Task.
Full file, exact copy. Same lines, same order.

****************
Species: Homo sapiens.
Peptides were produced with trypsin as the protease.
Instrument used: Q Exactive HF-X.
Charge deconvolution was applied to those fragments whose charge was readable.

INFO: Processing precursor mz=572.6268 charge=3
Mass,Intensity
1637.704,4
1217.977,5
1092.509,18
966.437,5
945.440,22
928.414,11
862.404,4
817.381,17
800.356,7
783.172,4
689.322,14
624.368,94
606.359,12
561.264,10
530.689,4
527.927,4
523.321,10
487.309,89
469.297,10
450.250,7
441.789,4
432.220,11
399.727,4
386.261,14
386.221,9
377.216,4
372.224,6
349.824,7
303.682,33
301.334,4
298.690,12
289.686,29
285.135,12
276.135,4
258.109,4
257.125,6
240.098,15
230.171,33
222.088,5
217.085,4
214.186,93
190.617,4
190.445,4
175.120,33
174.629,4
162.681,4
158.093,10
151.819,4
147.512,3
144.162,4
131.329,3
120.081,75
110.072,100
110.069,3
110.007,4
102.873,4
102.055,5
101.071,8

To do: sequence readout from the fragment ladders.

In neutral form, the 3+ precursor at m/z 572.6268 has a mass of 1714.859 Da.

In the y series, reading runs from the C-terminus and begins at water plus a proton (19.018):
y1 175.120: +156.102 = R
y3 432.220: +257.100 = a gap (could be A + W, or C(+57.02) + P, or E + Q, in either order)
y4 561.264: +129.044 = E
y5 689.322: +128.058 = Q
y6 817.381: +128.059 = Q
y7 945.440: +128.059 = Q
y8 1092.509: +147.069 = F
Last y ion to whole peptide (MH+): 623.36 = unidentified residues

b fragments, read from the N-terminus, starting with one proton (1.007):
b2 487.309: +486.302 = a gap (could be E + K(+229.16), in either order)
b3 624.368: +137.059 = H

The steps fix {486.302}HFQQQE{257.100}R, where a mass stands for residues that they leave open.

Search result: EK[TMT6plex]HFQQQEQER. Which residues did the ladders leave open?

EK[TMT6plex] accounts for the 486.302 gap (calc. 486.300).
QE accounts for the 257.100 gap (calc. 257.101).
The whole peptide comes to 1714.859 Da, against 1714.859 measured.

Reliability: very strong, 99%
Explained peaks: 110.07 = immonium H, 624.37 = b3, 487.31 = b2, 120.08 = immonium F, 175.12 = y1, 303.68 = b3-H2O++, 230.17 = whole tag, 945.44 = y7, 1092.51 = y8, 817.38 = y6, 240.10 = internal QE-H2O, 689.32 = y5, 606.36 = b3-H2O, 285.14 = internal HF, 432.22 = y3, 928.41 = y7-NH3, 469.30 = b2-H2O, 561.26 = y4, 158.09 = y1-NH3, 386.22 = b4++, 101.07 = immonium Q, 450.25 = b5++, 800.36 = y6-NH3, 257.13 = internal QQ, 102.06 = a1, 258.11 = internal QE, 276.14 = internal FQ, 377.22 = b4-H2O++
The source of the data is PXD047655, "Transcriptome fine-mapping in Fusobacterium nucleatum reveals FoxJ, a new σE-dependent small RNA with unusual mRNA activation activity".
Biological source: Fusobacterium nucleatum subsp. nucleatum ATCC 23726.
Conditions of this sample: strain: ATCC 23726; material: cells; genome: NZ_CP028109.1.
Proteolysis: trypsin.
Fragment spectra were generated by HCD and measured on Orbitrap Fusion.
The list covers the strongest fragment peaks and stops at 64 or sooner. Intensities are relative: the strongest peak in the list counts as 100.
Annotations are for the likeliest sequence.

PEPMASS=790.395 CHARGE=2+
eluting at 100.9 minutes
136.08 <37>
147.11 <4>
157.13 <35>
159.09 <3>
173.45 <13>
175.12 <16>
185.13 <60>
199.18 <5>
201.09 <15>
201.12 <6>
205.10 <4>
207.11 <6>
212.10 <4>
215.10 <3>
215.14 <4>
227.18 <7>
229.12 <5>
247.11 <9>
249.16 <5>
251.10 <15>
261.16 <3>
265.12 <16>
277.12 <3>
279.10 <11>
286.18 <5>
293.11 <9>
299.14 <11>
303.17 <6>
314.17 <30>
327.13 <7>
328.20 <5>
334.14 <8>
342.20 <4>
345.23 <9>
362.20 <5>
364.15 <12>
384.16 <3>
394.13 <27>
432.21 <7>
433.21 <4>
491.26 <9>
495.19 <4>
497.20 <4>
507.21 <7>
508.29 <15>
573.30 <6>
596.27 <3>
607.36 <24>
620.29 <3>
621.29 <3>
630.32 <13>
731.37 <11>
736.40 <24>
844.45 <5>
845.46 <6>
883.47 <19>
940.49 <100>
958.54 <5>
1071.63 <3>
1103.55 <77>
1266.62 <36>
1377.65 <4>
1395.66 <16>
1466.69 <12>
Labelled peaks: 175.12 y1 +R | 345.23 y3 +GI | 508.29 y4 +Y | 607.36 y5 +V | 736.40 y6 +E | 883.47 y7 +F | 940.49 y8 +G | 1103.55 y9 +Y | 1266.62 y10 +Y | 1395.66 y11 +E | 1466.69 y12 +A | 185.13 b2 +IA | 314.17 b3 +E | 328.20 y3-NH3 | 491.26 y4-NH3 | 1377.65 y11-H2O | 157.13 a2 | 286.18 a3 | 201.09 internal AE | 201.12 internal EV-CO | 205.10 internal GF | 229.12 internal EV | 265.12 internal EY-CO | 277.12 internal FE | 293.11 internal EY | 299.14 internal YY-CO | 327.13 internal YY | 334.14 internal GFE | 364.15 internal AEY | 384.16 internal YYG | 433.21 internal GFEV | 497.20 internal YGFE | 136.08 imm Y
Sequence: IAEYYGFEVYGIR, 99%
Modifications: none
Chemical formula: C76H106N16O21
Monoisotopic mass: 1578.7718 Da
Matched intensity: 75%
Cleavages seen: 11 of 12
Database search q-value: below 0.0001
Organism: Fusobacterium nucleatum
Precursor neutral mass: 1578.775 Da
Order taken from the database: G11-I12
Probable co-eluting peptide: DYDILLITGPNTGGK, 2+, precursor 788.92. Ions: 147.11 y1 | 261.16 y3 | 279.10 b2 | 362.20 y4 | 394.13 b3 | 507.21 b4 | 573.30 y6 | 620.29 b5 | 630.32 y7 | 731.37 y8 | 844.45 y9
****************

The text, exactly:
Species: Homo sapiens.
Peptides were produced with trypsin as the protease.
Instrument used: Q Exactive HF-X.
Charge deconvolution was applied to those fragments whose charge was readable.

INFO: Processing precursor mz=572.6268 charge=3
Mass,Intensity
1637.704,4
1217.977,5
1092.509,18
966.437,5
945.440,22
928.414,11
862.404,4
817.381,17
800.356,7
783.172,4
689.322,14
624.368,94
606.359,12
561.264,10
530.689,4
527.927,4
523.321,10
487.309,89
469.297,10
450.250,7
441.789,4
432.220,11
399.727,4
386.261,14
386.221,9
377.216,4
372.224,6
349.824,7
303.682,33
301.334,4
298.690,12
289.686,29
285.135,12
276.135,4
258.109,4
257.125,6
240.098,15
230.171,33
222.088,5
217.085,4
214.186,93
190.617,4
190.445,4
175.120,33
174.629,4
162.681,4
158.093,10
151.819,4
147.512,3
144.162,4
131.329,3
120.081,75
110.072,100
110.069,3
110.007,4
102.873,4
102.055,5
101.071,8

To do: sequence readout from the fragment ladders.

In neutral form, the 3+ precursor at m/z 572.6268 has a mass of 1714.859 Da.

In the y series, reading runs from the C-terminus and begins at water plus a proton (19.018):
y1 175.120: +156.102 = R
y3 432.220: +257.100 = a gap (could be A + W, or C(+57.02) + P, or E + Q, in either order)
y4 561.264: +129.044 = E
y5 689.322: +128.058 = Q
y6 817.381: +128.059 = Q
y7 945.440: +128.059 = Q
y8 1092.509: +147.069 = F
Last y ion to whole peptide (MH+): 623.36 = unidentified residues

b fragments, read from the N-terminus, starting with one proton (1.007):
b2 487.309: +486.302 = a gap (could be E + K(+229.16), in either order)
b3 624.368: +137.059 = H

The steps fix {486.302}HFQQQE{257.100}R, where a mass stands for residues that they leave open.

Search result: EK[TMT6plex]HFQQQEQER. Which residues did the ladders leave open?

EK[TMT6plex] accounts for the 486.302 gap (calc. 486.300).
QE accounts for the 257.100 gap (calc. 257.101).
The whole peptide comes to 1714.859 Da, against 1714.859 measured.

Reliability: very strong, 99%
Explained peaks: 110.07 = immonium H, 624.37 = b3, 487.31 = b2, 120.08 = immonium F, 175.12 = y1, 303.68 = b3-H2O++, 230.17 = whole tag, 945.44 = y7, 1092.51 = y8, 817.38 = y6, 240.10 = internal QE-H2O, 689.32 = y5, 606.36 = b3-H2O, 285.14 = internal HF, 432.22 = y3, 928.41 = y7-NH3, 469.30 = b2-H2O, 561.26 = y4, 158.09 = y1-NH3, 386.22 = b4++, 101.07 = immonium Q, 450.25 = b5++, 800.36 = y6-NH3, 257.13 = internal QQ, 102.06 = a1, 258.11 = internal QE, 276.14 = internal FQ, 377.22 = b4-H2O++
The source of the data is PXD047655, "Transcriptome fine-mapping in Fusobacterium nucleatum reveals FoxJ, a new σE-dependent small RNA with unusual mRNA activation activity".
Biological source: Fusobacterium nucleatum subsp. nucleatum ATCC 23726.
Conditions of this sample: strain: ATCC 23726; material: cells; genome: NZ_CP028109.1.
Proteolysis: trypsin.
Fragment spectra were generated by HCD and measured on Orbitrap Fusion.
The list covers the strongest fragment peaks and stops at 64 or sooner. Intensities are relative: the strongest peak in the list counts as 100.
Annotations are for the likeliest sequence.

PEPMASS=790.395 CHARGE=2+
eluting at 100.9 minutes
136.08 <37>
147.11 <4>
157.13 <35>
159.09 <3>
173.45 <13>
175.12 <16>
185.13 <60>
199.18 <5>
201.09 <15>
201.12 <6>
205.10 <4>
207.11 <6>
212.10 <4>
215.10 <3>
215.14 <4>
227.18 <7>
229.12 <5>
247.11 <9>
249.16 <5>
251.10 <15>
261.16 <3>
265.12 <16>
277.12 <3>
279.10 <11>
286.18 <5>
293.11 <9>
299.14 <11>
303.17 <6>
314.17 <30>
327.13 <7>
328.20 <5>
334.14 <8>
342.20 <4>
345.23 <9>
362.20 <5>
364.15 <12>
384.16 <3>
394.13 <27>
432.21 <7>
433.21 <4>
491.26 <9>
495.19 <4>
497.20 <4>
507.21 <7>
508.29 <15>
573.30 <6>
596.27 <3>
607.36 <24>
620.29 <3>
621.29 <3>
630.32 <13>
731.37 <11>
736.40 <24>
844.45 <5>
845.46 <6>
883.47 <19>
940.49 <100>
958.54 <5>
1071.63 <3>
1103.55 <77>
1266.62 <36>
1377.65 <4>
1395.66 <16>
1466.69 <12>
Labelled peaks: 175.12 y1 +R | 345.23 y3 +GI | 508.29 y4 +Y | 607.36 y5 +V | 736.40 y6 +E | 883.47 y7 +F | 940.49 y8 +G | 1103.55 y9 +Y | 1266.62 y10 +Y | 1395.66 y11 +E | 1466.69 y12 +A | 185.13 b2 +IA | 314.17 b3 +E | 328.20 y3-NH3 | 491.26 y4-NH3 | 1377.65 y11-H2O | 157.13 a2 | 286.18 a3 | 201.09 internal AE | 201.12 internal EV-CO | 205.10 internal GF | 229.12 internal EV | 265.12 internal EY-CO | 277.12 internal FE | 293.11 internal EY | 299.14 internal YY-CO | 327.13 internal YY | 334.14 internal GFE | 364.15 internal AEY | 384.16 internal YYG | 433.21 internal GFEV | 497.20 internal YGFE | 136.08 imm Y
Sequence: IAEYYGFEVYGIR, 99%
Modifications: none
Chemical formula: C76H106N16O21
Monoisotopic mass: 1578.7718 Da
Matched intensity: 75%
Cleavages seen: 11 of 12
Database search q-value: below 0.0001
Organism: Fusobacterium nucleatum
Precursor neutral mass: 1578.775 Da
Order taken from the database: G11-I12
Probable co-eluting peptide: DYDILLITGPNTGGK, 2+, precursor 788.92. Ions: 147.11 y1 | 261.16 y3 | 279.10 b2 | 362.20 y4 | 394.13 b3 | 507.21 b4 | 573.30 y6 | 620.29 b5 | 630.32 y7 | 731.37 y8 | 844.45 y9